The eclipse is coming. On August 21, the continental United States will witness a total eclipse for the first time in 38 years. This celestial phenomenon occurs when the sun is blocked by the moon, and areas of the United States will go into total darkness as the moon moves between the sun and the Earth. This perfect alignment is rare, the next total solar eclipse is slated for 2024 in North America, with a few others slated to zig zag across other parts of the globe between now and then. Those planning to witness ‘totality,’ the complete obscuring of the sun, are already tracking the eclipse’s path across the country and finding campsites, hotels, and rooftops from which to witness the event. It’s estimated that it will take one hour and 33 minutes for the moon’s shadow to cross the entire country.
Remember when your mom told you not to stare at the sun, because you would go blind? The same holds true for eclipse day – it’s vitally important to have appropriate and certified Solar Eclipse approved eyewear when you’re looking directly at the sun, even when it is fully or partially blocked by the moon. As stylish and functional as Rudy Project sunglasses are, they are not enough to protect your eyes when looking directly at the sun, not even our High Altitude lenses with a filter factor of 4 (they only transmit 5.5% of available light). Most 100% UVA and UVB sunglasses including Rudy Project eyewear is still not enough when you’re looking directly at the sun. Remember, looking straight at the sun can cause serious ocular damage, including photokeratitis (sunburn to your eye), or solar retinopathy, which is caused by light from the sun flooding the retina at the back of the eye, and actually causes damage to the rods and cones by igniting a chemical reaction. Even if you don the darkest pair of sunglasses you own, Rudy Project or other brands, they still won’t be sufficient to protect your eyes. Instead, experts recommend ISO-certified filters, which typically take the form of eclipse glasses or solar filters for your telescopes and cameras.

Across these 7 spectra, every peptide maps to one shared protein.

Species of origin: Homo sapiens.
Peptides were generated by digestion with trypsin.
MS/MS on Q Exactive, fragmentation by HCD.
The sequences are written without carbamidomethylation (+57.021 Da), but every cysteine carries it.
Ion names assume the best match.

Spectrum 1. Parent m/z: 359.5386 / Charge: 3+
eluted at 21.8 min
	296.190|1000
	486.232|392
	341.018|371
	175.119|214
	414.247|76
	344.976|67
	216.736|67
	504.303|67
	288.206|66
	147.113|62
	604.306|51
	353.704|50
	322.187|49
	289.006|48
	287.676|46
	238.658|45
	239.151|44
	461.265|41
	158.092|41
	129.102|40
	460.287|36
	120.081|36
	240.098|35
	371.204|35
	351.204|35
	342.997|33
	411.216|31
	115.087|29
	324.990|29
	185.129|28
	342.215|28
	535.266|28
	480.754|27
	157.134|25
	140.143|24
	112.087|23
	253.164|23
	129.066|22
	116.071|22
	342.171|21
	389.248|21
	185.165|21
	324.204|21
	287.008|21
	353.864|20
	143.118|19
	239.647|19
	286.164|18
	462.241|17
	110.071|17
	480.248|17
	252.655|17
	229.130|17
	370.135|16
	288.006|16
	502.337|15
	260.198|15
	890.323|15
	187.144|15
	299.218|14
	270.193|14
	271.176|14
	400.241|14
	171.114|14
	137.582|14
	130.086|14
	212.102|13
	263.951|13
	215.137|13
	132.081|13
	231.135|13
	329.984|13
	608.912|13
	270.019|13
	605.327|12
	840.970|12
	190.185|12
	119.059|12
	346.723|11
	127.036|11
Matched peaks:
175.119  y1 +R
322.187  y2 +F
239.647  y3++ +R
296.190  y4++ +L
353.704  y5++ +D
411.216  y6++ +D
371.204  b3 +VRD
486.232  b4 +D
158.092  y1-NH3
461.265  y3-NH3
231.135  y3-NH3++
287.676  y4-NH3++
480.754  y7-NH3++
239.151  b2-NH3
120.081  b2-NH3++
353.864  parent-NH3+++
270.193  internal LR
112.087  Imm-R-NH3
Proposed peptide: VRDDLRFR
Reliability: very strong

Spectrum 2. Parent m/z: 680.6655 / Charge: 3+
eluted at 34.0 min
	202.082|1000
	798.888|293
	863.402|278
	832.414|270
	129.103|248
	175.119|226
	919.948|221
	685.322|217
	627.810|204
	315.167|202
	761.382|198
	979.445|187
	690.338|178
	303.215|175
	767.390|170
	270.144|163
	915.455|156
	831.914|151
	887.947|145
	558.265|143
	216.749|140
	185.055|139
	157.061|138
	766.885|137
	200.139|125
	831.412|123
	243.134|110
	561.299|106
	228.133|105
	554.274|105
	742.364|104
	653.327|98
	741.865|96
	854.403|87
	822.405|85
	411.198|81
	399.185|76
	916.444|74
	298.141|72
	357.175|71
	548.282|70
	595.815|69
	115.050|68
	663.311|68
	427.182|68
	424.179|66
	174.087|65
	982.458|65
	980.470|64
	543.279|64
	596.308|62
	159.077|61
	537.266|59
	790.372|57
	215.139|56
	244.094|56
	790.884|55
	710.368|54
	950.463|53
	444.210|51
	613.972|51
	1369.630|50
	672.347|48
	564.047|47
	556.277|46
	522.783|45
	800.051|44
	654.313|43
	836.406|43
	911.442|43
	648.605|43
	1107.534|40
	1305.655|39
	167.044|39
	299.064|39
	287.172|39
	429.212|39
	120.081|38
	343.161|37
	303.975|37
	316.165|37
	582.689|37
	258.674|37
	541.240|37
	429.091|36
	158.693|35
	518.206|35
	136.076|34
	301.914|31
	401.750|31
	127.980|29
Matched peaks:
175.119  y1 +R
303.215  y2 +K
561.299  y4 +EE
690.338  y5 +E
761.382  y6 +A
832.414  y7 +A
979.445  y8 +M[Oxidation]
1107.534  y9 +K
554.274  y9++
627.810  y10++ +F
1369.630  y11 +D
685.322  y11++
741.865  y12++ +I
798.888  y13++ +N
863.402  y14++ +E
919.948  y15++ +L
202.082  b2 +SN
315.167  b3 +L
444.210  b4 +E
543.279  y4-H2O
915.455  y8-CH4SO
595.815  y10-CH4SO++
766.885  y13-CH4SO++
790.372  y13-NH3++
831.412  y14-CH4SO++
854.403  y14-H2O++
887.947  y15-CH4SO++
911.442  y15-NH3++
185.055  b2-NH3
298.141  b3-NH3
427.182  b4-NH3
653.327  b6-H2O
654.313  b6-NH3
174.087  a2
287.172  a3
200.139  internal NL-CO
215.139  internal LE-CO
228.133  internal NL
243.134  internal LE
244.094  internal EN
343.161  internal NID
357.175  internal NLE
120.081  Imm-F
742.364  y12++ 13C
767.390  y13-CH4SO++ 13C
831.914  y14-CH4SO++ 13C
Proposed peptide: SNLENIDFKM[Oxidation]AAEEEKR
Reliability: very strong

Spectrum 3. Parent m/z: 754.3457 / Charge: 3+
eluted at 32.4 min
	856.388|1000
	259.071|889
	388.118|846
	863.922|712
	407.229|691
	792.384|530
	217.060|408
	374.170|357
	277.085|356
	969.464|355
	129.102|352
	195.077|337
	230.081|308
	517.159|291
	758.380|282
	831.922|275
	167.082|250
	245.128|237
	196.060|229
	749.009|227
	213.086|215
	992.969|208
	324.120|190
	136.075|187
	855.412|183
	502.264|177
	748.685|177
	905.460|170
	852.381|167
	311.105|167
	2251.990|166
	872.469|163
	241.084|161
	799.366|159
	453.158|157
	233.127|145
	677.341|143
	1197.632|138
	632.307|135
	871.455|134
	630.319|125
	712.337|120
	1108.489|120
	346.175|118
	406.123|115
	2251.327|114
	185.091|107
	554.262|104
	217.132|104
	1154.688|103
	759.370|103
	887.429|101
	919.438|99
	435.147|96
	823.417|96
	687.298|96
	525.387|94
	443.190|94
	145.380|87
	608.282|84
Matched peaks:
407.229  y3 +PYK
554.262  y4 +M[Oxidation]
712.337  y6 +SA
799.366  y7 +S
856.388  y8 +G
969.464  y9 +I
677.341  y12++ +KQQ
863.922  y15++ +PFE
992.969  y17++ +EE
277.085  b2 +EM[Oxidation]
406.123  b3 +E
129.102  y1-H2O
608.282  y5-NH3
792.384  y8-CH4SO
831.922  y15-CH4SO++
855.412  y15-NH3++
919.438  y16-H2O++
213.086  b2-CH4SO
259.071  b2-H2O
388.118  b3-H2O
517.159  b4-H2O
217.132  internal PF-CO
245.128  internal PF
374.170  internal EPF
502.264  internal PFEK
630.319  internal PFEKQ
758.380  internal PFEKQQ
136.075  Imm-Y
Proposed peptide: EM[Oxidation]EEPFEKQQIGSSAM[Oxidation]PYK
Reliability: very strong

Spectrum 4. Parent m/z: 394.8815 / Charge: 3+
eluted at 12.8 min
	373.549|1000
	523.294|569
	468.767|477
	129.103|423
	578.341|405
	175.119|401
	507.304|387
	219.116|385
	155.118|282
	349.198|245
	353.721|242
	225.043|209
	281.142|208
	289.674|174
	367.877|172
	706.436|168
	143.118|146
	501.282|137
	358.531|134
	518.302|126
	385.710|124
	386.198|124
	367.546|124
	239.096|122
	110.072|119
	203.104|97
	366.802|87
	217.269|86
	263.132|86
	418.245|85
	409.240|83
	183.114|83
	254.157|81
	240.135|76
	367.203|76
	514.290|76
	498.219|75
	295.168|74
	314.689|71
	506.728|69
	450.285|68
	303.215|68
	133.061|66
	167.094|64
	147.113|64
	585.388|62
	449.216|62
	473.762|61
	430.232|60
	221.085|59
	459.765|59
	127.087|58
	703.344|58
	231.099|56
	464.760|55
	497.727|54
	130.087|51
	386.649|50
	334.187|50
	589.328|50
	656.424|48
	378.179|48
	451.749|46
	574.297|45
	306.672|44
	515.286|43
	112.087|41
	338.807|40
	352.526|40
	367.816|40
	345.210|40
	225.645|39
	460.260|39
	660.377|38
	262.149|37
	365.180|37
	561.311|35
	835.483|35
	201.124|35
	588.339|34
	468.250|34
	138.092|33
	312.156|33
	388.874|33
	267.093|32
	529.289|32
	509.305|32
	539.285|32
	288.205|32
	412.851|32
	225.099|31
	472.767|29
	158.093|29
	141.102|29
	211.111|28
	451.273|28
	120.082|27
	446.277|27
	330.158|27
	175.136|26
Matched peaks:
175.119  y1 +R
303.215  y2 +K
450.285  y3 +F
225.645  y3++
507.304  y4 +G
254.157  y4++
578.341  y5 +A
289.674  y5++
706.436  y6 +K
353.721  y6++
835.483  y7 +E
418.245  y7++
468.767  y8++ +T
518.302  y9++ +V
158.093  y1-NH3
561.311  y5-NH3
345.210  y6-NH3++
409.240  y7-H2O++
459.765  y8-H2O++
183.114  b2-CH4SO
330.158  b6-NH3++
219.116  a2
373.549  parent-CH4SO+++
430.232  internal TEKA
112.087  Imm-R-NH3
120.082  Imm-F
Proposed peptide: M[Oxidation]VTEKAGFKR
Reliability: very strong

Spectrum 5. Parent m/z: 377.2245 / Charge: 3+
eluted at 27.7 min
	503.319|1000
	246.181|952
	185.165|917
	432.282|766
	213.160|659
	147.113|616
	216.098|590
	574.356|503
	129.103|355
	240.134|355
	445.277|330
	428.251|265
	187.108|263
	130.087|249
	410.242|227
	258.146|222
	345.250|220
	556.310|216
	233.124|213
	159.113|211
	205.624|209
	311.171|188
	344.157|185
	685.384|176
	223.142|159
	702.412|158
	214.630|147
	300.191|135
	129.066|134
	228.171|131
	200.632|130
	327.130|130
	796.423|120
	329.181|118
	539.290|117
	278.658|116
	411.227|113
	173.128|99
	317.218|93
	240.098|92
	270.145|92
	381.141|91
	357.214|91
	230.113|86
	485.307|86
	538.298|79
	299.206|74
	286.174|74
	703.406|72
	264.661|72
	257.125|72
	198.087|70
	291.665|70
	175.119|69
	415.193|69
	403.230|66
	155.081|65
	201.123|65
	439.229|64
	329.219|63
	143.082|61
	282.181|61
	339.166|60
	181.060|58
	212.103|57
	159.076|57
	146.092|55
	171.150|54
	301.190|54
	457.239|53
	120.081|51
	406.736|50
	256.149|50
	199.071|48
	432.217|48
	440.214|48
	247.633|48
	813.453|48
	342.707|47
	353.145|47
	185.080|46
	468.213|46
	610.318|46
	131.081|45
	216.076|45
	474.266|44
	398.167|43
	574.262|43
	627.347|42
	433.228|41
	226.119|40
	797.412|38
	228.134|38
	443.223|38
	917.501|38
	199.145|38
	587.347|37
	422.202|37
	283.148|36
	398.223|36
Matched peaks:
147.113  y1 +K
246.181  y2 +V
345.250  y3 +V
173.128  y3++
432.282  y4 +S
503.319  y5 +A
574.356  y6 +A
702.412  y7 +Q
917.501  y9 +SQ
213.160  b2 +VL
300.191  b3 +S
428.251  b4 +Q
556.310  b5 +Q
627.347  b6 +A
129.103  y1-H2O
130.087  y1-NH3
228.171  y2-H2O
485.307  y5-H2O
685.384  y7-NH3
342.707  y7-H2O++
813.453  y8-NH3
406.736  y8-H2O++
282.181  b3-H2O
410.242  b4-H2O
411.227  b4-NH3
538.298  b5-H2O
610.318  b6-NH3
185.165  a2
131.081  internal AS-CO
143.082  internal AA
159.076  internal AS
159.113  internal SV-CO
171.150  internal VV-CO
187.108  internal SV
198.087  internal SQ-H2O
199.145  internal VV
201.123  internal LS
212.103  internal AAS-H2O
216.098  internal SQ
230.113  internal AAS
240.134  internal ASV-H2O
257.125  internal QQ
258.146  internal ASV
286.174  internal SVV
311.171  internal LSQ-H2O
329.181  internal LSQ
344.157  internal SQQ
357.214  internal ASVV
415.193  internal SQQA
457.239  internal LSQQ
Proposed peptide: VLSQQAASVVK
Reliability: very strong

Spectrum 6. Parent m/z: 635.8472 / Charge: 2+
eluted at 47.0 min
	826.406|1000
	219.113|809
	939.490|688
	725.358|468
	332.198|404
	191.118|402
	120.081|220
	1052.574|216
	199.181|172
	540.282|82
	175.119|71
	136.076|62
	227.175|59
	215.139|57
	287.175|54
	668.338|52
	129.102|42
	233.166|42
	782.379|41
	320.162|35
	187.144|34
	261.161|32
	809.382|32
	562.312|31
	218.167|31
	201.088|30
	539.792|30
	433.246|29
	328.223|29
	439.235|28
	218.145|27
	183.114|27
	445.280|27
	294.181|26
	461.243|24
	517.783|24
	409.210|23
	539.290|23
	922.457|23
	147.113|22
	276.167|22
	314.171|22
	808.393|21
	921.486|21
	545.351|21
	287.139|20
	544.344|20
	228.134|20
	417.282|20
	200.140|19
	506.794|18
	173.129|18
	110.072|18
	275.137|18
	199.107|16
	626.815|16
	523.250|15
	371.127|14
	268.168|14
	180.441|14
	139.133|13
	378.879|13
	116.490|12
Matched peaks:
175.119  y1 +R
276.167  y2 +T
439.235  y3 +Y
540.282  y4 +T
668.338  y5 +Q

The popularity of the eclipse has resulted in many retailers producing ‘solar eclipse’ glasses that fall short of safety standards set by NASA. The American Astronomical Society issued a list of trusted vendors that produce solar filters and viewers, which you can find here. When in doubt, it can be helpful to talk to your professional eye care provider. You can find your local authorized Rudy Project dealers and eye care provider here.
For those setting out on a quest for adventure and to obtain the best viewing experience, Gear Institute has very helpfully assembled what they’re calling a Total Solar Eclipse Survival Package, including everything you need from the perfect tent to a whole section on the appropriate photography gear. And for more eclipse photography tips, you can check out this awesome article from the American Academy of Optometry.
For everyone out there looking to see this little piece of solar history, have a fantastic time, and remember! Take good care of your eyes, you only have one pair. Remember that sunglasses are not dark enough to fully protect your eyes when you’re looking directly at the sun, and you must get eclipse-specific glasses in order to fully enjoy the viewing experience. Enjoy!